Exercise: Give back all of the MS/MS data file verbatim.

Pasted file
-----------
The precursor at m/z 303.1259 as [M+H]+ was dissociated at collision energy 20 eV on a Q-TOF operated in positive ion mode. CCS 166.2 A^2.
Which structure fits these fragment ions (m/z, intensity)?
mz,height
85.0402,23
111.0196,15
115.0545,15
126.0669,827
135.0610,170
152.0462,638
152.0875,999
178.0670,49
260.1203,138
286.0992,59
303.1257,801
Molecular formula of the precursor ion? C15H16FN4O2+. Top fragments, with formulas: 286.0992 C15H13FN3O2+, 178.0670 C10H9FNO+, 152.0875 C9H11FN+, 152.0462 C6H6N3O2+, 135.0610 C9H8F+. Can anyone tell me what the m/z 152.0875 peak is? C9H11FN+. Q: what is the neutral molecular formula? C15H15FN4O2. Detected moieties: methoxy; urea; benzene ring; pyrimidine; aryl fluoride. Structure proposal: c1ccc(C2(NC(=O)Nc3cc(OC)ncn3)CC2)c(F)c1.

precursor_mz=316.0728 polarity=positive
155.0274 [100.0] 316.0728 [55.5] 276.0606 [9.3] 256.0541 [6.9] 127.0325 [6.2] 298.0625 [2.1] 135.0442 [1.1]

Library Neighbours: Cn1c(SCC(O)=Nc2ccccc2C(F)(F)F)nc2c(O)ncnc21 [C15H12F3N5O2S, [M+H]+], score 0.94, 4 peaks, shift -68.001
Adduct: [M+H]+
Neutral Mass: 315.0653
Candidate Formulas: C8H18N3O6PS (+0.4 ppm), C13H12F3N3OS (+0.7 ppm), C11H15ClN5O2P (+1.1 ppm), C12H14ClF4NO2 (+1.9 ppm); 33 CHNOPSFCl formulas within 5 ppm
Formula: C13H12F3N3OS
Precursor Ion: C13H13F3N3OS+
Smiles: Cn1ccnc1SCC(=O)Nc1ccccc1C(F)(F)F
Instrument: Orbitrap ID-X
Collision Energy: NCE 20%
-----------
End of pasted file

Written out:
The precursor at m/z 303.1259 as [M+H]+ was dissociated at collision energy 20 eV on a Q-TOF operated in positive ion mode. CCS 166.2 A^2.
Which structure fits these fragment ions (m/z, intensity)?
mz,height
85.0402,23
111.0196,15
115.0545,15
126.0669,827
135.0610,170
152.0462,638
152.0875,999
178.0670,49
260.1203,138
286.0992,59
303.1257,801
Molecular formula of the precursor ion? C15H16FN4O2+. Top fragments, with formulas: 286.0992 C15H13FN3O2+, 178.0670 C10H9FNO+, 152.0875 C9H11FN+, 152.0462 C6H6N3O2+, 135.0610 C9H8F+. Can anyone tell me what the m/z 152.0875 peak is? C9H11FN+. Q: what is the neutral molecular formula? C15H15FN4O2. Detected moieties: methoxy; urea; benzene ring; pyrimidine; aryl fluoride. Structure proposal: c1ccc(C2(NC(=O)Nc3cc(OC)ncn3)CC2)c(F)c1.

precursor_mz=316.0728 polarity=positive
155.0274 [100.0] 316.0728 [55.5] 276.0606 [9.3] 256.0541 [6.9] 127.0325 [6.2] 298.0625 [2.1] 135.0442 [1.1]

Library Neighbours: Cn1c(SCC(O)=Nc2ccccc2C(F)(F)F)nc2c(O)ncnc21 [C15H12F3N5O2S, [M+H]+], score 0.94, 4 peaks, shift -68.001
Adduct: [M+H]+
Neutral Mass: 315.0653
Candidate Formulas: C8H18N3O6PS (+0.4 ppm), C13H12F3N3OS (+0.7 ppm), C11H15ClN5O2P (+1.1 ppm), C12H14ClF4NO2 (+1.9 ppm); 33 CHNOPSFCl formulas within 5 ppm
Formula: C13H12F3N3OS
Precursor Ion: C13H13F3N3OS+
Smiles: Cn1ccnc1SCC(=O)Nc1ccccc1C(F)(F)F
Instrument: Orbitrap ID-X
Collision Energy: NCE 20%